What lessons can be drawn from the failure of Turkish businesses in Iran? Some blame appalling infrastructure and high road taxes. Others suggest that Iran’s almost nonexistent banking system is the culprit. Still others blame the “invisible hand of America,” which is supposed to fear that Iran and Turkey could become too powerful.
But the real source of Iran’s dysfunctional economy is the country’s peculiar political and economic power-sharing. According to the International Monetary Fund, the Iranian economy is almost totally controlled by political actors. Twenty thousand public companies consume 65 percent of the national budget and handle 80 percent of exports, as well as 50 percent of internal trade. The market share of state-owned banks is 85 percent.
These public companies make up what is called the bonyad economy. A bonyad is a foundation very tightly connected to and actually run by the religious authorities. Through the bonyads, the mullahs have their say in most production and trade deals.
Parallel to the bonyads, another economic network has emerged around the Basij, the paramilitary force linked to the Pasdaran (Revolutionary Guards), who are in turn closely connected to Ahmadinejad. Since he became president, Ahmadinejad has encouraged this Basij economy, and today the Pasdaran are granted trading licenses and exclusive control and use of some ports.
These two networks are very often in competition, if not in conflict, with each other, reflecting the current Iranian political turmoil. Adding to the confusion, another group, the sarrafs (primarily private money lenders) are the key interface between foreign investors and an Iranian counterpart, whether Basij or bonyad. They have trading licenses (karti bazargani) while foreigners do not, and thus they are also party to all trade deals. Under such circumstances, it is no wonder that doing business in Iran is a labyrinthine nightmare.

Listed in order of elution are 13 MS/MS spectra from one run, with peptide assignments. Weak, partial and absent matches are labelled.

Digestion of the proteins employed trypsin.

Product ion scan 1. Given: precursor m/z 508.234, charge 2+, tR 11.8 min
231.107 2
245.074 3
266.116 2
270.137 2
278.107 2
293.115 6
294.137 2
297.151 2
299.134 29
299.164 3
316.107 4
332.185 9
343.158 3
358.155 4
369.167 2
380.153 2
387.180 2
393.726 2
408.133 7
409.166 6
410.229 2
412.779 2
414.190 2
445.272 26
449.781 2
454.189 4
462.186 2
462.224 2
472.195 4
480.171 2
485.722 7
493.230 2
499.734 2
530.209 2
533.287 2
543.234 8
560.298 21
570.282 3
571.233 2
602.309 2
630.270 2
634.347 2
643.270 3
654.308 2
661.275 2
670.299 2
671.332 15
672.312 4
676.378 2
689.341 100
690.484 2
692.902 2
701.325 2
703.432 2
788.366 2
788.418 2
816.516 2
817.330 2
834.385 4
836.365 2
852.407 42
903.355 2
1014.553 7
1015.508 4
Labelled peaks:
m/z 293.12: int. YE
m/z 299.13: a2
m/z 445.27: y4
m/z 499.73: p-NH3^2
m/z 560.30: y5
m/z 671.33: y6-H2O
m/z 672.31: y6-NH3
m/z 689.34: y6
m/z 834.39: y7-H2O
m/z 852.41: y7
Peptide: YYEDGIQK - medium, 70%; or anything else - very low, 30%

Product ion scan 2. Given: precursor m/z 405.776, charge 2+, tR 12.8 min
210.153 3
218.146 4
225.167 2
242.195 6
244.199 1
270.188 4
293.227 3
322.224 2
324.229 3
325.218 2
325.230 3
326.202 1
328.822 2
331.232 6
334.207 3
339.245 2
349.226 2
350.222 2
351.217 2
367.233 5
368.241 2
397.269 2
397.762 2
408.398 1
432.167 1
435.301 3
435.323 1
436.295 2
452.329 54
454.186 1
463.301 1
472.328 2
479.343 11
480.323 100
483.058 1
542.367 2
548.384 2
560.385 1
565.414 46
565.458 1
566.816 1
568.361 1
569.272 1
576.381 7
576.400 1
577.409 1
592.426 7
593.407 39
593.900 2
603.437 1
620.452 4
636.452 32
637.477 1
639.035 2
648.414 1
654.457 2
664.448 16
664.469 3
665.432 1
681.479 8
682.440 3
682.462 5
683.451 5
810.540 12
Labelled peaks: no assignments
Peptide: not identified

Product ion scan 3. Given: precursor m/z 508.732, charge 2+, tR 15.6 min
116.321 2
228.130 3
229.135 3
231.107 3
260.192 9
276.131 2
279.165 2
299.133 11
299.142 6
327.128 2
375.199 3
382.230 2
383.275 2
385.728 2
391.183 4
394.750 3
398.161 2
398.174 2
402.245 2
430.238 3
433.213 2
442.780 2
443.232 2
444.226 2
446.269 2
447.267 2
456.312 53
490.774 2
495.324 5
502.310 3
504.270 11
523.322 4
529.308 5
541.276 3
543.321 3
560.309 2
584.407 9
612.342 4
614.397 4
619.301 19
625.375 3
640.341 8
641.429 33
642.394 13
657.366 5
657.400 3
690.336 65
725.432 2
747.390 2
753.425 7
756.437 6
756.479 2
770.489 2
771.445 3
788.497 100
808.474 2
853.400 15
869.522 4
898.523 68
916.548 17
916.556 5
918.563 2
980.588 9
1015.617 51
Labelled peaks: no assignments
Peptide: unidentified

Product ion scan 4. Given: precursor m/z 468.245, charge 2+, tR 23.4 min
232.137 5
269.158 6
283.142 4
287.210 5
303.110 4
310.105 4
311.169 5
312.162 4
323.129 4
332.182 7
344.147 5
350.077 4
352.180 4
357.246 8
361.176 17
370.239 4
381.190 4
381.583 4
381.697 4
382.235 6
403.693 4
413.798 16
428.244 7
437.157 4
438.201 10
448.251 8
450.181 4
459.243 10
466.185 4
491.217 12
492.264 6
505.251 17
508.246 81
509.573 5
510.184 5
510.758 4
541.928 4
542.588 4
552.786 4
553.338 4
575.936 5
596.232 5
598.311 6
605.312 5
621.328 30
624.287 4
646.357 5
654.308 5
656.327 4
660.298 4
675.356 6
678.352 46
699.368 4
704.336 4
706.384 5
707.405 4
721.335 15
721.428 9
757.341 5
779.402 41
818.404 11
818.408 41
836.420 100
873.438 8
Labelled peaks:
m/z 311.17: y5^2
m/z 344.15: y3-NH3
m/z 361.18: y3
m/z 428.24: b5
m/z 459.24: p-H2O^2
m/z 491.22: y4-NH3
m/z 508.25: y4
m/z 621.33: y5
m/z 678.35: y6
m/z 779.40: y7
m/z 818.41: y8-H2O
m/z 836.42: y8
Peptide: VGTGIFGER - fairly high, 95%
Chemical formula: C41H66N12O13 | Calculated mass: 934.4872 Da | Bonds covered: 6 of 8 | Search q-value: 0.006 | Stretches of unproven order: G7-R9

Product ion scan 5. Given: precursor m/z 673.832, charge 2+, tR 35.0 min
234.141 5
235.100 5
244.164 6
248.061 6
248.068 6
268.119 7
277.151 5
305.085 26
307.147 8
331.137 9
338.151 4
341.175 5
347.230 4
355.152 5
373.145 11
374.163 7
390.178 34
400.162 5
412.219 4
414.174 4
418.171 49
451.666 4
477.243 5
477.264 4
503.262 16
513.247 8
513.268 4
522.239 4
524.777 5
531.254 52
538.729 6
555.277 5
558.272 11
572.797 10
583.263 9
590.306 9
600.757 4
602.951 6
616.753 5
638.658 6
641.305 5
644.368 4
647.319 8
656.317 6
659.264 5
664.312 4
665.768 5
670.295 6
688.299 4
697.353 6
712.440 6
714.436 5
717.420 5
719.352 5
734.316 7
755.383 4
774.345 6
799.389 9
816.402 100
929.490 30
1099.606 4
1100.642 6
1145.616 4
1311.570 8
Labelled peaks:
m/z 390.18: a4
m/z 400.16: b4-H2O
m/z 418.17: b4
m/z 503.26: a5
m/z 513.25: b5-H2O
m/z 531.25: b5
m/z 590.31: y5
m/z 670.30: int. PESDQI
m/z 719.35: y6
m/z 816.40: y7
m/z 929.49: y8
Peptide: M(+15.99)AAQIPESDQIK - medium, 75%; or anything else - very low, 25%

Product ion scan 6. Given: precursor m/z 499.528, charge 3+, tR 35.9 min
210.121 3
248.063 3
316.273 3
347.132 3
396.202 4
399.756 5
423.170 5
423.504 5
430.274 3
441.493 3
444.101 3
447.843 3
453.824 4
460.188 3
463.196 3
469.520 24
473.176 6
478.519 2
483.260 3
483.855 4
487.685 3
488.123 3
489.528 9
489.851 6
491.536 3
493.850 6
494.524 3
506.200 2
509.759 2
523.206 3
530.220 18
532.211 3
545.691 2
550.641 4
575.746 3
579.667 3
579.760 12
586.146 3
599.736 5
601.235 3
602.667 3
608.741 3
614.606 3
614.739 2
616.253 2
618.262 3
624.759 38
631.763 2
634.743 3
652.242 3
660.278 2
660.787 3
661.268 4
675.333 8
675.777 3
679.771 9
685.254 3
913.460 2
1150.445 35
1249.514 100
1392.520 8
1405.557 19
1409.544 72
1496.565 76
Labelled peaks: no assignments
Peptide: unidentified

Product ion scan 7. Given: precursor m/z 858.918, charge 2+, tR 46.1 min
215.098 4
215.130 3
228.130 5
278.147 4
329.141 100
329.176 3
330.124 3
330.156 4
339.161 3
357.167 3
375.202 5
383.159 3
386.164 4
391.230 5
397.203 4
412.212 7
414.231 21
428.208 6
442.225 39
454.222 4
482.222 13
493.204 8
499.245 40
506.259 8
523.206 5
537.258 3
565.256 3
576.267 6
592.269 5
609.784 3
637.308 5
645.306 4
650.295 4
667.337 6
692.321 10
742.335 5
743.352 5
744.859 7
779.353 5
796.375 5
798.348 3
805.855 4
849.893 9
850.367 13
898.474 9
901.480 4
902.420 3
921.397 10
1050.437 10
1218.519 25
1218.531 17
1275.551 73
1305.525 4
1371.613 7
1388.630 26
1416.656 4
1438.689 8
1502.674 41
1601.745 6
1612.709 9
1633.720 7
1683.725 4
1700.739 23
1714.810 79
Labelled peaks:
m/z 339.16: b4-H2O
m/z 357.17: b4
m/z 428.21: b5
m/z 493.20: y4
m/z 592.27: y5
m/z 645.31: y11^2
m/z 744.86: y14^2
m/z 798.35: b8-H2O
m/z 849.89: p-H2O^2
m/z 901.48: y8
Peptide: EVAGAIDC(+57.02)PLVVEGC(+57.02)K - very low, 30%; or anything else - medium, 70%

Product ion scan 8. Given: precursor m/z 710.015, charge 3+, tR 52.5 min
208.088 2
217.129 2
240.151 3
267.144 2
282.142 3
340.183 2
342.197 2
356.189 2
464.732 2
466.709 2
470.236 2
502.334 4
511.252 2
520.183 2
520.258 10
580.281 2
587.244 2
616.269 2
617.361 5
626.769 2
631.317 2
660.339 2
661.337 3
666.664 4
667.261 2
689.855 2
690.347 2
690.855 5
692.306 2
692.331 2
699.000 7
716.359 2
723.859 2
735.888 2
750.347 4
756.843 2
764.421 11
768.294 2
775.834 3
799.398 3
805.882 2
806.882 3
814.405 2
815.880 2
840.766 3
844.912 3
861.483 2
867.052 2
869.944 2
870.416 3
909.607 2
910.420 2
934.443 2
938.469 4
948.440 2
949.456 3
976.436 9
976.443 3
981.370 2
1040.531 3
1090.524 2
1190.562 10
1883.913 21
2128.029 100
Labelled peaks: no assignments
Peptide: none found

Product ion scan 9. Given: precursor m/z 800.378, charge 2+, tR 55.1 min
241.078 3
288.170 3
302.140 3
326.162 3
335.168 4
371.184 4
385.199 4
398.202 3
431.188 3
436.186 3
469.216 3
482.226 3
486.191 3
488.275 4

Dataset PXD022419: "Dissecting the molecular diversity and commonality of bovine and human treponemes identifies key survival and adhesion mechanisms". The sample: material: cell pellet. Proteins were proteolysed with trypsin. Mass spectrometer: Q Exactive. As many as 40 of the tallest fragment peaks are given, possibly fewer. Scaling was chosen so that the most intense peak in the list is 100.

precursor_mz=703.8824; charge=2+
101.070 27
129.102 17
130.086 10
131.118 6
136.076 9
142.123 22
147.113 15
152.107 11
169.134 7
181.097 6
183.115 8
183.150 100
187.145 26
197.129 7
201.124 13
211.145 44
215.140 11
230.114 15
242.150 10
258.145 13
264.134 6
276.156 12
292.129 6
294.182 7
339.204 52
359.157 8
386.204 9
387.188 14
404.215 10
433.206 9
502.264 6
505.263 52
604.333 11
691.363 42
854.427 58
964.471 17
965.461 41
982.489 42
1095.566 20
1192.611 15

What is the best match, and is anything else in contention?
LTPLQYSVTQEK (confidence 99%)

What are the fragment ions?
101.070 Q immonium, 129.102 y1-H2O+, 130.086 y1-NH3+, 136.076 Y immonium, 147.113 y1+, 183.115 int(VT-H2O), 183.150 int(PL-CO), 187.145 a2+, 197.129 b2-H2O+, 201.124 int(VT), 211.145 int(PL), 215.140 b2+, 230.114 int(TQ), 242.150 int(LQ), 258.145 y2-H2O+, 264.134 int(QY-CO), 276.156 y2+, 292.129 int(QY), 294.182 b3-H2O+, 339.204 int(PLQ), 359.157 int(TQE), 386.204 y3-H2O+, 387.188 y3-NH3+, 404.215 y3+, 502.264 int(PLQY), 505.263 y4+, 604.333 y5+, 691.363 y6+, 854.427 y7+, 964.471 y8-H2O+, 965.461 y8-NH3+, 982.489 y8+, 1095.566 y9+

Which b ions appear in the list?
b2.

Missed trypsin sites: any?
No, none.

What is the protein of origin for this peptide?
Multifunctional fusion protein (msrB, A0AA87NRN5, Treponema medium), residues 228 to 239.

These internal conflicts have worsened with the country’s domestic political crisis and the global economic crisis. Irrationality seems to have taken over. For example, Iran’s mullahs shut down the air route between Tehran and Antalya because it gave Iranians access to “sinful” leisure in Turkey, but it was replaced by a Tehran-Sparta route, which flies Iranians 140 km away just making the trip slightly longer!
Riven by such blinkered thinking, Iran seems incapable of making headway on even the most sensible policy. For example, Iran has not yet ratified international economic agreements such as the Economic Cooperation Organization Trade Agreement, which would strengthen its economic ties with its neighbors, all of which are Muslim countries.
The most dangerous time for a country, it is said, comes when it starts to reform. Iran’s economy has yet to reach such a moment. But it will clearly be more dangerous for the regime if it does nothing than if it starts to open up what is now a closed and rotting system.
Kenan Mortan is a professor of applied economics at Istanbul Mimar Sinan University. His latest book is about Istanbul’s Grand Bazaar. © 2010 Project Syndicate
By subscribing, you can help us get the story right.